Outward stabilization of the S4 segments in domains III and IV enhances lidocaine block of sodium channels


Corresponding author M. Sheets: CVRTI, Bldg. 500, 95 South 2000 East, University of Utah, Salt Lake City, UT 84112, USA. Email: michael@cvrti.utah.edu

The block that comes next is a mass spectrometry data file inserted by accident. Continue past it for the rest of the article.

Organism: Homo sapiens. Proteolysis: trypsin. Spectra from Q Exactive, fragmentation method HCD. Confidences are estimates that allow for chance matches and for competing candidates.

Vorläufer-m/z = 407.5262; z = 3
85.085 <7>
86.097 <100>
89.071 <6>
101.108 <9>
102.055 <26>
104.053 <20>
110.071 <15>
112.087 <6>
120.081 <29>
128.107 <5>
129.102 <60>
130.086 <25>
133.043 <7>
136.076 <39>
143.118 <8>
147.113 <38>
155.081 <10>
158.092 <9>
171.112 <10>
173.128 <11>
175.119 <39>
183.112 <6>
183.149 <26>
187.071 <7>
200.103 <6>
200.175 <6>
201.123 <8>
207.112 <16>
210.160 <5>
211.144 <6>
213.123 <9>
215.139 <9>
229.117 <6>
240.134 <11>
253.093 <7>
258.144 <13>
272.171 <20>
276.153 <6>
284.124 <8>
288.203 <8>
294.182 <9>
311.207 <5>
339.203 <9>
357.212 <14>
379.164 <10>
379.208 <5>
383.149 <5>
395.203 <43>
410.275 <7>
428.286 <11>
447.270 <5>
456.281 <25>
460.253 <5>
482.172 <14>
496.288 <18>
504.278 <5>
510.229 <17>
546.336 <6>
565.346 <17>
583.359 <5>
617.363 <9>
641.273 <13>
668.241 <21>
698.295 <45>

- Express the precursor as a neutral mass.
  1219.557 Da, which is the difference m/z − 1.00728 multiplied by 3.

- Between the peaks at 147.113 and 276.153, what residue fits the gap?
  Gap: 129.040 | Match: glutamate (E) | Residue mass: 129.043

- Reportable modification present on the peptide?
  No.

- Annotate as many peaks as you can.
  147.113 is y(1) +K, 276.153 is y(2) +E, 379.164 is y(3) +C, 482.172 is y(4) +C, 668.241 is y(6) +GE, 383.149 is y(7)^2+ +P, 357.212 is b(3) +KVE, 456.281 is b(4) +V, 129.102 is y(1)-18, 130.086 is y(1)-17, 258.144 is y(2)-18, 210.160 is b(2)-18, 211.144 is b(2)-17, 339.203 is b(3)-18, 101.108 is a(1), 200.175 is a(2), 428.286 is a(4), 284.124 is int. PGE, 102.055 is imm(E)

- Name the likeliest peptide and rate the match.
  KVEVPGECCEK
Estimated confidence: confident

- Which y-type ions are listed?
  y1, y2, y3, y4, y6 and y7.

The anti-arrhythmic drug lidocaine has been shown to have a lower affinity for block of voltage-gated sodium channels at hyperpolarized potentials compared to depolarized potentials. Concomitantly, lidocaine reduces maximum gating charge (Qmax) by 40% resulting from the complete stabilization of the S4 in domain III in an outward, depolarized position and partial stabilization of the S4 in domain IV in wild-type Na+ channels (NaV1.5). To investigate whether the pre-positioning of the S4 segments in these two domains in a depolarized conformation increases affinity for lidocaine block, a cysteine residue was substituted for the 3rd outermost charged residue in the S4 of domain III (R3C-DIII) and for the 2nd outermost Arg in S4 of domain IV (R2C-DIV) in NaV1.5. After biotinylation by exposure to extracellular MTSEA-biotin the mutated S4s became stabilized in an outward, depolarized position. For Na+ channels containing both mutations (R3C-DIII + R2C-DIV) the IC50 for rested-state lidocaine block decreased from 194 ± 15 μm in control to 28 ± 2 μm after MTSEA-biotin modification. To determine whether an intact inactivation gate (formed by the linker between domains III and IV) was required for local anaesthetic drugs to modify Na+ channel gating currents, a Cys was substituted for the Phe in the IFM motif of the inactivation gate (ICM) and then modified by intracellular MTSET (WT-ICMMTSET) before exposure to intracellular QX-222, a quarternary amine. Although WT-ICMMTSET required higher concentrations of drug to block INa compared to WT, Qmax decreased by 35% and the V1/2 shifted leftward as previously demonstrated for WT. The effect of stabilization of the S4s in domains III and IV in the absence of an intact inactivation gate on lidocaine block was determined for R3C-DIII + ICM, R2C-DIV + ICM and R3C-DIII + R2C-DIV + ICM, and compared to WT-ICM. IC50 values were 1360 ± 430 μm, 890 ± 70 μm, 670 ± 30 μm and 1920 ± 60 μm, respectively. Thermodynamic mutant-cycle analysis was consistent with additive (i.e. independent) contributions from stabilization of the individual S4s in R3C-DIII + ICM and R2C-DIV + ICM. We conclude that the positions of the S4s in domains III and IV are major determinants of the voltage dependence of lidocaine affinity.